“But most of these far walks have been taken just for the joy of walking in the free air.”
— John Finley, “Traveling Afoot,” from The Joys of Walking, ed. Edwin Valentine

“Increasingly, walking itself became a source of happiness, something to be enjoyed in its own right, bringing an intensity of experience and a sensual awareness of surroundings that grew more addictive by the miles.”
— Nick Hunt, Walking the Woods and the Water

View of downtown Seattle skyline from Alki

View of downtown Seattle skyline from Alki

At this point in my multi-day project of encircling the periphery of Seattle, I no longer questioned why I was walking these segments.  I simply enjoyed the journey.  I was especially looking forward to this day’s walk because I knew I would have Puget Sound in sight almost the entire day.  I was reminded of how beautiful Seattle’s location is, with distant mountains to the west (the Olympics) and to the east (the Cascades) and the gentle waves of Puget Sound lapping its shores.

I started my walk from the Barton Street Pea Patch at the intersection of Barton Street SW and 35th Avenue SW.

Sunflower

Sunflower

Barton Street community garden

Barton Street community garden

I followed Barton Street west and downhill to the sound.  The Fauntleroy ferry was disgorging cars and passengers.  It would have been a lovely day for a ferry ride to Vashon Island, but I stuck with my plan to walk.

Ferry to Vashon Island

Ferry to Vashon Island

Disembarking

Disembarking

I followed Fauntleroy Avenue SW to Lincoln Park, a heavily wooded space with playground, picnic tables, and below the bluff, a beach with paved walking and biking path.  Families, joggers, and dog-watchers enjoyed the beach.

Picnic table under the trees, Lincoln Park

Picnic table under the trees, Lincoln Park

 

Beach at Lincoln Park on Puget Sound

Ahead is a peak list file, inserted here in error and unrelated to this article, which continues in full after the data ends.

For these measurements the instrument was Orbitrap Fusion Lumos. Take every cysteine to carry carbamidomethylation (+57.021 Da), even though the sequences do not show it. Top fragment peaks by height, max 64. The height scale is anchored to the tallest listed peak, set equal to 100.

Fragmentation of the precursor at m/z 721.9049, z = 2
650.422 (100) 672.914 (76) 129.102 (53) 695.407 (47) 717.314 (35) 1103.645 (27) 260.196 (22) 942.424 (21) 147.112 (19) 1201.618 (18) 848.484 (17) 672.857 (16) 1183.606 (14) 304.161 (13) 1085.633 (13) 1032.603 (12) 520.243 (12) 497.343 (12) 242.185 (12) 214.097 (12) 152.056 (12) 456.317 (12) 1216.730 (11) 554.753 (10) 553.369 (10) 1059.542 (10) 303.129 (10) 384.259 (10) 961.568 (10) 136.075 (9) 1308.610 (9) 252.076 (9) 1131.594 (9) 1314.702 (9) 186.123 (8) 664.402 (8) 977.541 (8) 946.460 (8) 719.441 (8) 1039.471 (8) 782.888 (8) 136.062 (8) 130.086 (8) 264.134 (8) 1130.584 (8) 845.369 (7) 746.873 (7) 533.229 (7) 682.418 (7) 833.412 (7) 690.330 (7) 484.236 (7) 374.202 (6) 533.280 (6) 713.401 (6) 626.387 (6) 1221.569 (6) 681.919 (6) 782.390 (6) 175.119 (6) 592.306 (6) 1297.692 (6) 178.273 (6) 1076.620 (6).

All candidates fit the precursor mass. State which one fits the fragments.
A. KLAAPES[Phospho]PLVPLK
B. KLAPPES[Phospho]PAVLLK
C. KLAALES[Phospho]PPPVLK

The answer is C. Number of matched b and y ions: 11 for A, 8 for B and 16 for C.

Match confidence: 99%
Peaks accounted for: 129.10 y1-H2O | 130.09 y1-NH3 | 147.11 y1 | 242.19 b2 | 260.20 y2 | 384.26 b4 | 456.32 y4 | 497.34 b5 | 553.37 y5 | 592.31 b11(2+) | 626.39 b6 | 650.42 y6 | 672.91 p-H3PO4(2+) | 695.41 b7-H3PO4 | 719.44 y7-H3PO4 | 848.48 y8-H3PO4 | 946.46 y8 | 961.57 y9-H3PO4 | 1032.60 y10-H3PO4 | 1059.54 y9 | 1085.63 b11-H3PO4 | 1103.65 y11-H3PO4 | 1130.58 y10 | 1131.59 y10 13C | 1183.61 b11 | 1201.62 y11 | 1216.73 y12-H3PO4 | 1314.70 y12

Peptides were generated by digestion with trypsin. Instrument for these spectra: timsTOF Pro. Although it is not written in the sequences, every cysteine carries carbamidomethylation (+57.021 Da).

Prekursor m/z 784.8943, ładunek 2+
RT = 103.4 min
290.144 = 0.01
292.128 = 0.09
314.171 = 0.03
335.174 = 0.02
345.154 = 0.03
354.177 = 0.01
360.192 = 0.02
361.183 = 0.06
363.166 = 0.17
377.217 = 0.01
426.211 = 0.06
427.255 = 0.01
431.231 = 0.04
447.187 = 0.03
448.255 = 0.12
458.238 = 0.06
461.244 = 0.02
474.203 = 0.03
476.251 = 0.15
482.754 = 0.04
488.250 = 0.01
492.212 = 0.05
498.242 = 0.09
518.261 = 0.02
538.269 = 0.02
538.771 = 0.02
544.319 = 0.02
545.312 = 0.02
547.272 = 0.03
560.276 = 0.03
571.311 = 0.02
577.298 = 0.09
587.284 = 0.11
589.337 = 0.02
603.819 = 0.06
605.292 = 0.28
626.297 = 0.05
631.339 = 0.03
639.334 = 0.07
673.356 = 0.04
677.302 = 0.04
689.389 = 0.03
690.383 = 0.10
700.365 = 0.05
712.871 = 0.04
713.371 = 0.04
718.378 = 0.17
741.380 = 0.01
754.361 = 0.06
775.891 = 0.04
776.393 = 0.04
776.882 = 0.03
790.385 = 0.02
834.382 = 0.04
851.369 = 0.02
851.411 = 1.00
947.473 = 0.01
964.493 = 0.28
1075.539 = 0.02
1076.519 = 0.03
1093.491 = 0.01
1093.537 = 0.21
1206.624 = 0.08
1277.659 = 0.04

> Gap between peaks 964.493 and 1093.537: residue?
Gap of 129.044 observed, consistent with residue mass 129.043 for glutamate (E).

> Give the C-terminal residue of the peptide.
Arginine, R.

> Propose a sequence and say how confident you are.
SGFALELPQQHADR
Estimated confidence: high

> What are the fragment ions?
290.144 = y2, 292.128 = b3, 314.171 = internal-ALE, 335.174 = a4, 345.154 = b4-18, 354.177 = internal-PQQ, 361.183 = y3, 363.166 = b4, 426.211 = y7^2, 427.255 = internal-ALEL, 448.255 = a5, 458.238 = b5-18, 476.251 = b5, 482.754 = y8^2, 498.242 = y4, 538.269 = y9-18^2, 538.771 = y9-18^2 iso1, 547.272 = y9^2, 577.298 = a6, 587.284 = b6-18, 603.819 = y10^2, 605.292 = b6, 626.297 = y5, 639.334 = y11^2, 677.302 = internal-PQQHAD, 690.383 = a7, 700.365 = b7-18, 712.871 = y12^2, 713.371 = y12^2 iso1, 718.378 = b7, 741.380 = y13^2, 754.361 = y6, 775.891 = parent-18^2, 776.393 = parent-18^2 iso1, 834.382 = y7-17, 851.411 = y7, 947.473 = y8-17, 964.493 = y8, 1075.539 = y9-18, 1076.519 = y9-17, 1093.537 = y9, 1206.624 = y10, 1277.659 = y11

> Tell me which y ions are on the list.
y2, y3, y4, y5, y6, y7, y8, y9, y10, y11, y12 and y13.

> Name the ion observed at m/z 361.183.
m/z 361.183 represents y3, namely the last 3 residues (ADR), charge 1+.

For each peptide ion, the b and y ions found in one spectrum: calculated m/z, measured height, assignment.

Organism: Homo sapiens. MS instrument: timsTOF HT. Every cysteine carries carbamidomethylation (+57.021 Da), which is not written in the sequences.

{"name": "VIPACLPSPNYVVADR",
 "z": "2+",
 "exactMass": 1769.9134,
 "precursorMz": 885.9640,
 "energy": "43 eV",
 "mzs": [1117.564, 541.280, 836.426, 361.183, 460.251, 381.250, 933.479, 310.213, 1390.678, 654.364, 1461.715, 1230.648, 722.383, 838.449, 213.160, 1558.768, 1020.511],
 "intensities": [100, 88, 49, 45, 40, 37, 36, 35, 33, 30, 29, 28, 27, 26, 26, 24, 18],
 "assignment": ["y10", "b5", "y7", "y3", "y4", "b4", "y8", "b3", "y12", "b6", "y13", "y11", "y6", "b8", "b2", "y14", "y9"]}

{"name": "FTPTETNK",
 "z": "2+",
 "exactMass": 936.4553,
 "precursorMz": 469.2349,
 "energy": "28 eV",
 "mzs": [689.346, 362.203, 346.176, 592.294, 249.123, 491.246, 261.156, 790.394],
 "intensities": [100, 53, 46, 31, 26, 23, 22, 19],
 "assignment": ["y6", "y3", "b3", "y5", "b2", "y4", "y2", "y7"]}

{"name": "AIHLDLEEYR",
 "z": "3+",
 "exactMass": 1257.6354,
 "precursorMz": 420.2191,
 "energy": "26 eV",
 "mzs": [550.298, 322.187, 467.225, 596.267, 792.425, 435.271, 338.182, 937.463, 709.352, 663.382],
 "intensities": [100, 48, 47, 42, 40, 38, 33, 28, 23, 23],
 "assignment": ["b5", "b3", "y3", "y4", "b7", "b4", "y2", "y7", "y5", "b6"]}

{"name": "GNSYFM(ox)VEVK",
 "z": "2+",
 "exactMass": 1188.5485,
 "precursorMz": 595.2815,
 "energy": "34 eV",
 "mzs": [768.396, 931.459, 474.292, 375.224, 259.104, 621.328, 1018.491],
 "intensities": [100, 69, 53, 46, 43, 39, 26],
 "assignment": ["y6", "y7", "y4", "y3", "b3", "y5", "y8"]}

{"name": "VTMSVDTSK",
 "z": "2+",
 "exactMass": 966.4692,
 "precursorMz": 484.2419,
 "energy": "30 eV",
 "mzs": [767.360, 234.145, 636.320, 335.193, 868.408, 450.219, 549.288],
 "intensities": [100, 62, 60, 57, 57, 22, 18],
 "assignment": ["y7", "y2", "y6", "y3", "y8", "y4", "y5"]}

Beach at Lincoln Park on Puget Sound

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Exercising with beach rocks

Exercising with beach rocks

The Seattle grunge look -- starting early

The Seattle grunge look — starting early

Seattle is a very literary city.

Seattle is a very literary city.

From Lincoln Park I headed north on Beach Drive where I was separated from the beach by a row of waterfront residences.  As I approached Alki Beach, I discovered a set of 27 constellations embedded the sidewalk, West Seattle’s own “Avenue of the Stars.”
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Beach Drive turned into Alki Avenue.  The point here was the original landing spot of the Denny Party, Seattle’s first white settlers, in 1851.  Later they relocated across the Sound to establish Seattle on the shores of Elliott Bay.  Today the beach is one of the city’s favorite recreation spots, especially on summer days.

Blue bottle house

Blue bottle house

Alki Beach

Alki Beach

Alki has its own miniature replica of the Statue of Liberty, which commemorates the 40th anniversary of the Boy Scouts.

Alki has its own miniature replica of the Statue of Liberty, which commemorates the 40th anniversary of the Boy Scouts.

Picnic on the beach

Picnic on the beach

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Flowered house on Alki Avenue

Flowered house on Alki Avenue

Alki Avenue turned into Harbor Avenue SW and now the views over the water took in the Seattle skyline.